ever, not to be extinguished this side of the grave. She brandished
her happiness as if in salute; she dipped it as if in reverence. "How
they burn!" she thought, and all the darkness of London seemed set
with fires, roaring upwards; but her eyes came back to Mary's window
and rested there satisfied. She had waited some time before a figure
detached itself from the doorway and came across the road, slowly and
reluctantly, to where she stood.

"I didn't go in--I couldn't bring myself," he broke off. He had stood
outside Mary's door unable to bring himself to knock; if she had come
out she would have found him there, the tears running down his cheeks,
unable to speak.

They stood for some moments, looking at the illuminated blinds, an
expression to them both of something impersonal and serene in the
spirit of the woman within, working out her plans far into the night--
her plans for the good of a world that none of them were ever to know.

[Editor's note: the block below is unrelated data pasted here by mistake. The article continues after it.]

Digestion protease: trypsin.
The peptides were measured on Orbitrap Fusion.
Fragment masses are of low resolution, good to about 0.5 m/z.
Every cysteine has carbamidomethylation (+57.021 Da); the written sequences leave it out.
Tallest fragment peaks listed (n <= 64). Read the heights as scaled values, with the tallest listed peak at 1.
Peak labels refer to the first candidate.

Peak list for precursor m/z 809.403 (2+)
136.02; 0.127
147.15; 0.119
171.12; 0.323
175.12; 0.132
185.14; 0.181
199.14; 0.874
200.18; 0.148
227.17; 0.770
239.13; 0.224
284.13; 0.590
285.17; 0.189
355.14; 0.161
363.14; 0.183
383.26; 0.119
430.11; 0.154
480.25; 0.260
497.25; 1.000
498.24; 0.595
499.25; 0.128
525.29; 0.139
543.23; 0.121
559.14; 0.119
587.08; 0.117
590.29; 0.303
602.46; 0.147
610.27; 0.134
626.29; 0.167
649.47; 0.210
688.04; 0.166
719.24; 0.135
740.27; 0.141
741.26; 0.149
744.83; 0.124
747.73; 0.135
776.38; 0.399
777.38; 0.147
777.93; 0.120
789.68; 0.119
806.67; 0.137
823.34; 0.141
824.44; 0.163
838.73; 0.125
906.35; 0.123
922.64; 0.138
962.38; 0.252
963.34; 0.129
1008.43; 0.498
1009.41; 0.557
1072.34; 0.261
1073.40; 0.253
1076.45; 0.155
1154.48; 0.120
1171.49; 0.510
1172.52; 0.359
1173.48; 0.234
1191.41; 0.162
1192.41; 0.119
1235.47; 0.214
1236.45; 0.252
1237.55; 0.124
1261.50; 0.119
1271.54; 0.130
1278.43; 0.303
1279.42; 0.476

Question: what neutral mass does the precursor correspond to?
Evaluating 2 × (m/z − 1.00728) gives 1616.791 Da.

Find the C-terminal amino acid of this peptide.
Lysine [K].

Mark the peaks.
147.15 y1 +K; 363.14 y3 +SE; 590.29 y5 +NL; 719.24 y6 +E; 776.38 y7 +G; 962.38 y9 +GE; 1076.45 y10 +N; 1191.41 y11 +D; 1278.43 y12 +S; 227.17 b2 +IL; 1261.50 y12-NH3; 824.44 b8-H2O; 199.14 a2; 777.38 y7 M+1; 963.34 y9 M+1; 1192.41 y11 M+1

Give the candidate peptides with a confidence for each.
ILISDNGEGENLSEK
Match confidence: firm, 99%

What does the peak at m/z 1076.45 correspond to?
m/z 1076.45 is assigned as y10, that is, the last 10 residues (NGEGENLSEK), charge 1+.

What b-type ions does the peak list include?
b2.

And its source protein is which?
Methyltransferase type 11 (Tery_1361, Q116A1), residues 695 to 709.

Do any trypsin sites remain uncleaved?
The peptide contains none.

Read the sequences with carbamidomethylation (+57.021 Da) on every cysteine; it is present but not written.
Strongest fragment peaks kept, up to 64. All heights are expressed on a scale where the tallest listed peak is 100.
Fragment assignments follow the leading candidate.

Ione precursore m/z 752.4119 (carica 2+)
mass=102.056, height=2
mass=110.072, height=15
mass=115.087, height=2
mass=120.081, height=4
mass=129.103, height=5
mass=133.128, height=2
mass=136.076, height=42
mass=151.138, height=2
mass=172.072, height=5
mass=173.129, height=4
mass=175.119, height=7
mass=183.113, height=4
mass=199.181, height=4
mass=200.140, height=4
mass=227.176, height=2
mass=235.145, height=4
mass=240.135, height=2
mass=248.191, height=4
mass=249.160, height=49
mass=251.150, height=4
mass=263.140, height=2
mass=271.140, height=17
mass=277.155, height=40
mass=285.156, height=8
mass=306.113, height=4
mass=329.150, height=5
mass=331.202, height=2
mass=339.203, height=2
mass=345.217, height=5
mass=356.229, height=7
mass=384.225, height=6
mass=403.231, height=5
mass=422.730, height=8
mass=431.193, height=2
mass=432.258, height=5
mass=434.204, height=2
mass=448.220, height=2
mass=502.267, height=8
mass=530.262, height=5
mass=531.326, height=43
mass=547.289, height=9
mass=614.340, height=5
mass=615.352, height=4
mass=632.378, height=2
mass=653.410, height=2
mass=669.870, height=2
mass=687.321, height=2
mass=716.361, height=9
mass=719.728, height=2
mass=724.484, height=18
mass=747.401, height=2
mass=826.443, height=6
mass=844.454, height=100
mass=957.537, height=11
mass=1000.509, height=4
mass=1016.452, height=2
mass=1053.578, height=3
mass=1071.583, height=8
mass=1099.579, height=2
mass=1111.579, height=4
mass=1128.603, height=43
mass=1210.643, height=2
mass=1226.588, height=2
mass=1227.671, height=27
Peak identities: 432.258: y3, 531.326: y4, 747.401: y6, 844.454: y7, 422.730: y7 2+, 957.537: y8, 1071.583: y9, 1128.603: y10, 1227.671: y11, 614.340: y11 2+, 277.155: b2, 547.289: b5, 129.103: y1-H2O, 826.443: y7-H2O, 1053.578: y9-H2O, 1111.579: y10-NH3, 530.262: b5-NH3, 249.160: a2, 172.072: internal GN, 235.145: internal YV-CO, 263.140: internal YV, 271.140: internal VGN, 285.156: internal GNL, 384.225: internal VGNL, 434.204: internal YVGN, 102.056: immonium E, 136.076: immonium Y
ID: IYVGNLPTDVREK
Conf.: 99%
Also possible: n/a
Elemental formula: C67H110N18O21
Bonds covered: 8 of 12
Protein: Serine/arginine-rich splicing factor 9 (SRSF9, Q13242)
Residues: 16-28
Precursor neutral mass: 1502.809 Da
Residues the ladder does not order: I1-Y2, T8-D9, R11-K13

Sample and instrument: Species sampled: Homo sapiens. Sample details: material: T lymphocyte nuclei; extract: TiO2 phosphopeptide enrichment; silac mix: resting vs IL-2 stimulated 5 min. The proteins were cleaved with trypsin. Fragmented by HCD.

Then their minds jumped on and other little figures came by in
procession, headed, in Ralph's view, by the figure of Sally Seal.

"Do you remember Sally Seal?" he asked. Katharine bent her head.

"Your mother and Mary?" he went on. "Rodney and Cassandra? Old Joan up
at Highgate?" He stopped in his enumeration, not finding it possible
to link them together in any way that should explain the queer
combination which he could perceive in them, as he thought of them.
They appeared to him to be more than individuals; to be made up of
many different things in cohesion; he had a vision of an orderly

"It's all so easy--it's all so simple," Katherine quoted, remembering
some words of Sally Seal's, and wishing Ralph to understand that she
followed the track of his thought. She felt him trying to piece
together in a laborious and elementary fashion fragments of belief,
unsoldered and separate, lacking the unity of phrases fashioned by the
old believers. Together they groped in this difficult region, where
the unfinished, the unfulfilled, the unwritten, the unreturned, came
together in their ghostly way and wore the semblance of the complete
and the satisfactory. The future emerged more splendid than ever from
this construction of the present. Books were to be written, and since
books must be written in rooms, and rooms must have hangings, and